This probably seems like a very strange question to ask, but let me explain the context a bit.
At my college, we have a speaker every night, people in various fields discussing all sorts of topics. Earlier this week, we were visited by an alumnus, a screenwriter who wrote one of the greatest love films of all time, An Officer and a Gentleman. I had the privilege of sitting with him at dinner and picking his brain about Hollywood, about his process, about what the college was like when he was here. He was a fascinating human being.
There is now an uproar because of an impression that he’s sexist, egotistical, and basically a jerk (to put it nicely). No, he wasn’t the sort of human being that I would have modeled myself after, and his smile did sort of creep me out. He’s been married five times, and he made jokes referring to his wives by monikers instead of names (but let’s be real, it was a joke), but that doesn’t mean he’s sexist. Necessarily.
What really bugs me about what they’re saying, though, is that he’s “not a nice guy.”
I really can’t figure out what the value is supposed to be in having only “nice guys” come and speak at a college. What do we learn by only having people who are nice tell us their stories and ideas? I can certainly think of what we lose. The Hemingways, the Andy Warhols, the Robert Downey Juniors. There are a lot of people who are brilliant at what they do who aren’t especially nice or exemplary in their lifestyle choices, especially when it comes to artists (although I think businessmen and politicians fall into this trap as well). So we shouldn’t only listen to the not-nice guys, but I think we lose something if we ignore the jerks too.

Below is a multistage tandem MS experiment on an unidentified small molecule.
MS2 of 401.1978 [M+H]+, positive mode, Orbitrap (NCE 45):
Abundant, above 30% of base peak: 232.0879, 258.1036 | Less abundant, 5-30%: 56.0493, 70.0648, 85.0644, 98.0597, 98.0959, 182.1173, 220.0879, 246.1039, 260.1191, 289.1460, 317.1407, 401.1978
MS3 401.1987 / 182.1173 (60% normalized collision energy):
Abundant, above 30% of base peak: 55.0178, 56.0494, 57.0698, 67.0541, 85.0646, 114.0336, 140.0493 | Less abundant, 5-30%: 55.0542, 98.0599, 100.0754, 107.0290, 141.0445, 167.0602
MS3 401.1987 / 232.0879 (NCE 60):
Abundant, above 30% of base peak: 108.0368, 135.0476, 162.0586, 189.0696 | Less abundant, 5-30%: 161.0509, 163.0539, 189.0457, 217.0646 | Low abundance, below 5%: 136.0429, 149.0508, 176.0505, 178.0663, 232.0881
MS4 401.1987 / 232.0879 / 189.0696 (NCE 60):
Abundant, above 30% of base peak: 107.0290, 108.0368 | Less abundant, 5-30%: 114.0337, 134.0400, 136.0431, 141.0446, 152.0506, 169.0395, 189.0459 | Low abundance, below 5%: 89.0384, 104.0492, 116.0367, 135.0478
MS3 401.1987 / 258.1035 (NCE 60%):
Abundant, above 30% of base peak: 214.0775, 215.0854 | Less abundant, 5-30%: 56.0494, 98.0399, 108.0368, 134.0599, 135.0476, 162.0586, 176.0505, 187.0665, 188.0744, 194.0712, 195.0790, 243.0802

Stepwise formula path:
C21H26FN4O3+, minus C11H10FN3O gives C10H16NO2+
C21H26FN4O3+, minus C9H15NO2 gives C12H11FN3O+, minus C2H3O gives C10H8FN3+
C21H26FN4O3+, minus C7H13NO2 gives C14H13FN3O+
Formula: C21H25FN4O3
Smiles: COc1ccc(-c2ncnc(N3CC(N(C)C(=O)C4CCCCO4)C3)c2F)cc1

The biggest thing that matters, I think, in a speaker is if they can speak confidently on what they’re saying, and since this guy basically told his life story, I think he nailed it.